Less than 18 percent of the 130 million households in the United States feature married parents with children, according to the latest census data. This represents a decline of more than 40 percent since 1979.
There are currently just 23.1 million American homes with nuclear families, which is the fewest since 1959 when the nation had almost 50% fewer people. “The reasons given for the drop include the pandemic delaying marriage and a continued decline in birth rate.
The average age of a woman at her first marriage is now 28.6 years. In the 1950s and 60s, women typically married at 20.4 years old. The average age for men to marry for the first time in 2021 was 30.4 years old. America’s fertility rate dropped to 55.4 births per 1,000 in the second quarter of 2021, down from 58.5 in the same period of 2019.
Americans also are living alone at a higher rate than they used to. The percentage of adults in the United States living with a spouse was 50 percent, down from 52 percent 10 years ago. More than 37 million adults lived alone in early 2021, up from 33 million in 2011. As far back as 1960, 87 percent of adults lived with a spouse.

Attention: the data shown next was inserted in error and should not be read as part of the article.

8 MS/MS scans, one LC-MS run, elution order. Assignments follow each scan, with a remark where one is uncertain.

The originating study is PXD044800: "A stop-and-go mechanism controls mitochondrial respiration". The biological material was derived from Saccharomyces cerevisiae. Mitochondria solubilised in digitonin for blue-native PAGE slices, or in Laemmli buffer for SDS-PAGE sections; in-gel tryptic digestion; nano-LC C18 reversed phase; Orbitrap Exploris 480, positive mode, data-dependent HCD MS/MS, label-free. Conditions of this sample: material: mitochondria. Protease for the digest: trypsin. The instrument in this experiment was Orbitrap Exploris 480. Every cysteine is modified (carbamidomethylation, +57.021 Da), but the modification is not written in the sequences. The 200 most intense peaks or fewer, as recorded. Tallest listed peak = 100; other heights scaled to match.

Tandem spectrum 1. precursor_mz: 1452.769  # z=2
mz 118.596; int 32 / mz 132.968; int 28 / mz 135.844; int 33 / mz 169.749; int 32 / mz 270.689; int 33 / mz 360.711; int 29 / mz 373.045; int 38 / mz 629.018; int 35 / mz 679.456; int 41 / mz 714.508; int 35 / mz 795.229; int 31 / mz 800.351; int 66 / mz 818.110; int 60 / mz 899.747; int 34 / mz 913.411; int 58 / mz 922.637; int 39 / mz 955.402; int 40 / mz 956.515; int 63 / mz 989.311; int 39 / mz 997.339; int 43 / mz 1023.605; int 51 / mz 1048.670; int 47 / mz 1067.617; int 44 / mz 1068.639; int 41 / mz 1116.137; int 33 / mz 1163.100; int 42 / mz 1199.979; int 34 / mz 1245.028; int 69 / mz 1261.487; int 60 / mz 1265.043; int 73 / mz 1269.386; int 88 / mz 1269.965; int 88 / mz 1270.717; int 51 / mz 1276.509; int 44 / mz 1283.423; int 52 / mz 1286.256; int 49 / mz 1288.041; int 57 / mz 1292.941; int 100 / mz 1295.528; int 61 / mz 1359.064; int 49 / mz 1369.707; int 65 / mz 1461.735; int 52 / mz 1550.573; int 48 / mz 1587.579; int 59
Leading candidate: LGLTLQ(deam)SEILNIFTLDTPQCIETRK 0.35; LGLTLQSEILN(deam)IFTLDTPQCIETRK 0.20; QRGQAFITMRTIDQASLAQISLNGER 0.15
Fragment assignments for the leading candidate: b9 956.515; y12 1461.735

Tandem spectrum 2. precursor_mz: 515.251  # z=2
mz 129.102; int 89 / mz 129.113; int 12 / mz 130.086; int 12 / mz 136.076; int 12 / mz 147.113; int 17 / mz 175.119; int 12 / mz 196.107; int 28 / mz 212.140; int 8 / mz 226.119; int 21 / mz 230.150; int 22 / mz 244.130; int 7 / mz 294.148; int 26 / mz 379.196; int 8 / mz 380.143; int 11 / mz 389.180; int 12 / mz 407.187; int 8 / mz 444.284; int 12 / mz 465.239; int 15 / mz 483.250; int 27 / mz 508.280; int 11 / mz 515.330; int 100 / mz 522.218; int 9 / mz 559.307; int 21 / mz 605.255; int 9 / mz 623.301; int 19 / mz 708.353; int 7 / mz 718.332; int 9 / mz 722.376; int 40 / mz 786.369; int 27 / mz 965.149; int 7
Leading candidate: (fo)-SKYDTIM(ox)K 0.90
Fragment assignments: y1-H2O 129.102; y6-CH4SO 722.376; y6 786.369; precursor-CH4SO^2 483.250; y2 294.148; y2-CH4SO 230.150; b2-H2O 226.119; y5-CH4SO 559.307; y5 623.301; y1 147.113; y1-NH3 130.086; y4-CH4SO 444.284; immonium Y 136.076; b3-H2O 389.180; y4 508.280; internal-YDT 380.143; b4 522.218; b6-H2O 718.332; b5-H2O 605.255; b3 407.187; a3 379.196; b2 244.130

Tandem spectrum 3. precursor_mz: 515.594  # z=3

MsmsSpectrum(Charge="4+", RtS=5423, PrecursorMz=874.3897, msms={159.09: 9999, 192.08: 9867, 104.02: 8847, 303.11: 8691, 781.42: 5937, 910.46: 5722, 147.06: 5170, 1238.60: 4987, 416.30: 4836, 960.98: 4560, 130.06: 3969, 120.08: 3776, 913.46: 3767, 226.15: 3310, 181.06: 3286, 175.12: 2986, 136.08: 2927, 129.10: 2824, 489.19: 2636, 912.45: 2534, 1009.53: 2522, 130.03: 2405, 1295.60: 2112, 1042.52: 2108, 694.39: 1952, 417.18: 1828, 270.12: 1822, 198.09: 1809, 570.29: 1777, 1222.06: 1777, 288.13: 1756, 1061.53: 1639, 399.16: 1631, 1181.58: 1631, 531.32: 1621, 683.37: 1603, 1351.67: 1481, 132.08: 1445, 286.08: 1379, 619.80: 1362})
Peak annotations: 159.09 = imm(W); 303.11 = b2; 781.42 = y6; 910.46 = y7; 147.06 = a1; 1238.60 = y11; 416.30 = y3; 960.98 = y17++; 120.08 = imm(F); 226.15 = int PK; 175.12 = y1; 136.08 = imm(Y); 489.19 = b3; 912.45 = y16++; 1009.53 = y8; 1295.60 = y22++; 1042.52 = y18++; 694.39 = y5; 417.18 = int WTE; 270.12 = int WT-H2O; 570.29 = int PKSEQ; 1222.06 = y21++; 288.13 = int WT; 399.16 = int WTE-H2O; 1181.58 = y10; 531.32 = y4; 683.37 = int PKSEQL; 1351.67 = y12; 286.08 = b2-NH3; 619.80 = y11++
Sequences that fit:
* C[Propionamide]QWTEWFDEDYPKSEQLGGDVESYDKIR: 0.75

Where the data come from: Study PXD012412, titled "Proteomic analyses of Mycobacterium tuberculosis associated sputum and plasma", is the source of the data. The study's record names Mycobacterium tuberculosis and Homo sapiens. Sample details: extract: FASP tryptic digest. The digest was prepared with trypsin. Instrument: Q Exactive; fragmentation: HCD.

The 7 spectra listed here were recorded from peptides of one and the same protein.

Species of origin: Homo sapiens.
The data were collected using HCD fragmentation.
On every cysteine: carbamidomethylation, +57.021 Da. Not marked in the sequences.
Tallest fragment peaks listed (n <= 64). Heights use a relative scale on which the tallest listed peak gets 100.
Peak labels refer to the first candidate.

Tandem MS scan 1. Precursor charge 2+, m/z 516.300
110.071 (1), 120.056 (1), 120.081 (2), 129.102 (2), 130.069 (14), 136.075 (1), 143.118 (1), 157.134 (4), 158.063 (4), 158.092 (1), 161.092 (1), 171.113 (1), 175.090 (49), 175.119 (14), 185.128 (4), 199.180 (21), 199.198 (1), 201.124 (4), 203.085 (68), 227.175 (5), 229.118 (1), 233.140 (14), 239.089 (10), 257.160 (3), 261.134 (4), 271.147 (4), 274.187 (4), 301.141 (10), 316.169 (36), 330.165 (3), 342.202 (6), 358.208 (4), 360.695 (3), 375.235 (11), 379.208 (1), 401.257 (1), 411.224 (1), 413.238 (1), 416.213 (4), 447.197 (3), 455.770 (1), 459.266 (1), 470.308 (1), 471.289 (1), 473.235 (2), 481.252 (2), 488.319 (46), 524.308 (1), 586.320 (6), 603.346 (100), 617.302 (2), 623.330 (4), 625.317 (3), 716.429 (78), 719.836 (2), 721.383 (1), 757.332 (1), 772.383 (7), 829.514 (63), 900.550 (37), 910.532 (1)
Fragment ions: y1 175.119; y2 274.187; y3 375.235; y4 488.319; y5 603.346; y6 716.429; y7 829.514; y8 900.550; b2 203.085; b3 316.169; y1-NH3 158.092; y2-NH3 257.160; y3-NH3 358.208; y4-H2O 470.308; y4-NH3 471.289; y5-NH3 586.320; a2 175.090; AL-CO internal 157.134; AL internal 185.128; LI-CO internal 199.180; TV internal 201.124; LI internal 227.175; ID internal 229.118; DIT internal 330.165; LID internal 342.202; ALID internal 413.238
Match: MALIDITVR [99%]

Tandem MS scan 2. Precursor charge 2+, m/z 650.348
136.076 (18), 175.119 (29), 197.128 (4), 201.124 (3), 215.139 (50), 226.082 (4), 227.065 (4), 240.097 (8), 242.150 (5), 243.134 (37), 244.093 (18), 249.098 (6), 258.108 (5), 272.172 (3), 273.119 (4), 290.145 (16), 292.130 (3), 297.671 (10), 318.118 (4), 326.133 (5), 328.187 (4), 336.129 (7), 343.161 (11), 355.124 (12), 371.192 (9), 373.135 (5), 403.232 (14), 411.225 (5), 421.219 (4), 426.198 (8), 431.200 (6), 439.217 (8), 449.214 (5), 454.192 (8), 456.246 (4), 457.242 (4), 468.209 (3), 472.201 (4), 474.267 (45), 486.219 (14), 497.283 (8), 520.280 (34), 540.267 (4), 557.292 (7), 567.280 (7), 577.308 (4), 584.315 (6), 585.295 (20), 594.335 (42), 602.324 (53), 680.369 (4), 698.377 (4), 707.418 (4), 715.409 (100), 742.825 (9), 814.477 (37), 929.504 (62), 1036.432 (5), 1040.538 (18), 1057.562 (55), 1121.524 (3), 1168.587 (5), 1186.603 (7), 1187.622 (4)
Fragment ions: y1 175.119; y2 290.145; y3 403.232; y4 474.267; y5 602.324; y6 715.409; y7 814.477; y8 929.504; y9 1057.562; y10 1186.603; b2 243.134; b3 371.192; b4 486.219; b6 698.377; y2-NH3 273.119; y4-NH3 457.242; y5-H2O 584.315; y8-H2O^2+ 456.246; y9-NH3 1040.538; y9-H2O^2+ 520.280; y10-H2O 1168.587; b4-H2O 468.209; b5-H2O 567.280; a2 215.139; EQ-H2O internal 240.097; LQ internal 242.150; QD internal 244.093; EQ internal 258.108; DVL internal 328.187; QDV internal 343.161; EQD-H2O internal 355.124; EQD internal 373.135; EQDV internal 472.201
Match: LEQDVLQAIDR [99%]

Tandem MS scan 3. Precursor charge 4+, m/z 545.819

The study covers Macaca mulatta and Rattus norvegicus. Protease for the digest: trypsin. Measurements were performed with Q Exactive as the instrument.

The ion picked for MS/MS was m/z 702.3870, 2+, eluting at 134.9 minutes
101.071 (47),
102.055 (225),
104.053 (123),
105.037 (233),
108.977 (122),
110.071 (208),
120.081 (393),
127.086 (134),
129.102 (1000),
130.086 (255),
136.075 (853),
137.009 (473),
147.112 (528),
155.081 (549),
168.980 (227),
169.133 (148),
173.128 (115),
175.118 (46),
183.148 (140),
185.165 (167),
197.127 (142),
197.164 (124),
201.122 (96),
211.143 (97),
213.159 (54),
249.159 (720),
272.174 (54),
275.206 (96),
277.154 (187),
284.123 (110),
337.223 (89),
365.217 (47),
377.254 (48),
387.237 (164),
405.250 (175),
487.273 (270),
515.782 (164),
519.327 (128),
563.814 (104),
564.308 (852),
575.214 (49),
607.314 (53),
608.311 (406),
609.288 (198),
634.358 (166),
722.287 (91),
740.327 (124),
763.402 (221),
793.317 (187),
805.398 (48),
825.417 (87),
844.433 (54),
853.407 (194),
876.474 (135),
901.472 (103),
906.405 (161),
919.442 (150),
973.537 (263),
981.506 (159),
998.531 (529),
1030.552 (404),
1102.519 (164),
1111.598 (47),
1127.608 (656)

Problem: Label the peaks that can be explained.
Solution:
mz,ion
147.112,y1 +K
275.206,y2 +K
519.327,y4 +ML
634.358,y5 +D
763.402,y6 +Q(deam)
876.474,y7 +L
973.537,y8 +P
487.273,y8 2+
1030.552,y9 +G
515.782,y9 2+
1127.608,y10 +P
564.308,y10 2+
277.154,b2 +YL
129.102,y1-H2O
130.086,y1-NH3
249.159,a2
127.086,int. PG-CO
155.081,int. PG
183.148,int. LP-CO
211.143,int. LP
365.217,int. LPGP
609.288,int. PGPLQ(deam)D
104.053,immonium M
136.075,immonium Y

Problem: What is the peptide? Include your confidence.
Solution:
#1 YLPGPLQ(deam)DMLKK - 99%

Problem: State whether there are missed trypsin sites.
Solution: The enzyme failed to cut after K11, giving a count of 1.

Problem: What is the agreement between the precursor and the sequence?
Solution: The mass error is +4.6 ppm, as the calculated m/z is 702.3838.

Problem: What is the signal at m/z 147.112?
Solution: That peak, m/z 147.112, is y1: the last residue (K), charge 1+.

Analysts and commentators have pointed toward declining rates of religiosity, higher living expenses, the permutation of LGBTQ ideology and even climate alarmism to explain the erosion of the American family. Indeed, the United States economy is already feeling pressure from the nation’s demographic crisis — for example, through the looming insolvency of Social Security and other programs.
“I think one of the biggest risks to civilization is the low birthrate and the rapidly declining birthrate,” he said. “And yet so many people, including smart people, think that there are too many people in the world and think that the population is growing out of control. It’s completely the opposite. Please look at the numbers — if people don’t have more children, civilization is going to crumble, mark my words.”
–Lee Hartman | Metro Voice